Hybrids are the way to go in the new bandwidth era, says Asia Netcom COO Mark Simpson
Telecom Asia: What's driving the pickup in wholesale business again‾
Mark Simpson: Most of the demand remains about IP backbone growth, which is also growing in complexity and how it's taken down. You look at how IP backbones are built now - they used to be STM-1 and STM-4, now they're STM-16 and 10-G wavelengths. The other critical part of IP transit is the content we can get through our peering and upstream providers as well. We've also seen strong growth last year and continuing this year in terms of the proportion of content traffic going into intra-Asia routes. The growth of content in places like China, and especially gaming content in Asia, means we're seeing a lot of content stay within Asia.
ANC says it planned EAC-Pacific cable as a "hybrid private/club cable" - what is that exactly, and why not stick to the private cable model‾
Having a private cable means the build is a more straightforward process because you have fewer people making decisions. But at the end of the day, none of us wants to be overbuilt and go back to where we were five years ago. So realistically a consortium of that cable makes more sense. So we'll go with a private structure to roll it out, with some financing from a few partners, and then go to a consortium structure once it is built so that others can participate.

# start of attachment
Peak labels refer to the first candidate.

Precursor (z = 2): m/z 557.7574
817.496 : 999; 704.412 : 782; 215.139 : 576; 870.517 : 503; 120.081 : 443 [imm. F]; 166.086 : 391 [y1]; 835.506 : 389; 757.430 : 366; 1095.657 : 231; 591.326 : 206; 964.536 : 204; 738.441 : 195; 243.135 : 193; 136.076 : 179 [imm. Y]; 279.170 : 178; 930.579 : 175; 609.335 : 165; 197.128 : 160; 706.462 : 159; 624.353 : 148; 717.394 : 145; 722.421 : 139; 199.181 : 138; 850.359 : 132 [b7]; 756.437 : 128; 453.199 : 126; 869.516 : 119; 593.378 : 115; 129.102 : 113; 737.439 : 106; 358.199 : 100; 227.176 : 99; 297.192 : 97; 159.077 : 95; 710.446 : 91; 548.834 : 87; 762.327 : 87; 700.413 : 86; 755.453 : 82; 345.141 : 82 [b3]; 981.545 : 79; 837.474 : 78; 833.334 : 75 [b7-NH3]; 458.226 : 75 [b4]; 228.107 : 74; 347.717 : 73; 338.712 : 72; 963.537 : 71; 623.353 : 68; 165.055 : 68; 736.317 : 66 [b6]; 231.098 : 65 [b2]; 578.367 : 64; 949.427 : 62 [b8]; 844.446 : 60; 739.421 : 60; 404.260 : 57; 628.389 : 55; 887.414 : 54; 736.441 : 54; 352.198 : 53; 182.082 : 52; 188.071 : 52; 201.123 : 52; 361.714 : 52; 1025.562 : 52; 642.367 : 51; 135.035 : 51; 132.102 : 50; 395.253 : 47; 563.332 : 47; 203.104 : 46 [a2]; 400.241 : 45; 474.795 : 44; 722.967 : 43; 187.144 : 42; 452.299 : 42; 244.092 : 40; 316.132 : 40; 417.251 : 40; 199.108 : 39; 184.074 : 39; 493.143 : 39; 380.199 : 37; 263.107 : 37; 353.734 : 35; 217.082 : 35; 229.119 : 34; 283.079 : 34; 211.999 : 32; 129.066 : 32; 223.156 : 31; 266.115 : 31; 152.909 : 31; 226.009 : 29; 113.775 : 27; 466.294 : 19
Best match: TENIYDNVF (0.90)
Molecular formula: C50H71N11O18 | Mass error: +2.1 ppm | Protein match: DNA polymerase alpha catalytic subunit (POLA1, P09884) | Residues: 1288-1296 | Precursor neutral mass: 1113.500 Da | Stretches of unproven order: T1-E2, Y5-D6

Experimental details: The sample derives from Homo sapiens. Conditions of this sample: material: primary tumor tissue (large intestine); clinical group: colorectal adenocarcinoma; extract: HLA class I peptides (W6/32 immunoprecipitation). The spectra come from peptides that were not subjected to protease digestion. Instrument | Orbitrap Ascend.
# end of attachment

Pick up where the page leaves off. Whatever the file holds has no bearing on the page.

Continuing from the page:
With all the new cables planned for trans-Pac, some pundits worry we could see a new bandwidth glut. Valid concern or overblown‾
Well, there's always the risk of that. What's different now is that the cables that were built before were built with less reasonable expectations. Also the Asian market has opened up enormously - the entry of Chinese and Indian telcos into the market is bringing a lot of domestic demand. And I do have a reasonable amount of faith in our general rationality - not all of these cables will be built. But some certainly need to be. When you look at South Pacific and announcements from Telstra and Pipe Networks, there's some rationale for one or both of those being built, partly because the prices on that route are still extremely expensive. I can build networks for what Southern Cross charges for a 10-G [laughs].
How have things been for the company post-China Netcom‾
Well, our new shareholders have a more aggressive investment outlook, and also they own C2C, so that will help take us in new directions. We'll be integrating C2C this year, and from a pure asset play that leaves us with 12 fibers, a minimum of 10 terabits of potential capacity, and compared to Asia, we account for something like 50% to 60% of designed capacity that it's in the water. CNC remains a valued customer and we still work with them in China, but the difference is that we can now more easily work with other carriers there.
Best Wholesale Carrier
2nd: BT Asia-Pacific
3rd: NTT Communications
Winner last year: Not awarded
At a glance
Financial: Wholesale capacity business up 25% year on year in 2006, with IRU sales up 32%; total revenue up 19% year on year
Core segments: IPLC, Internet backbone, wholesale MPLS, wholesale voice, service delivery and network operations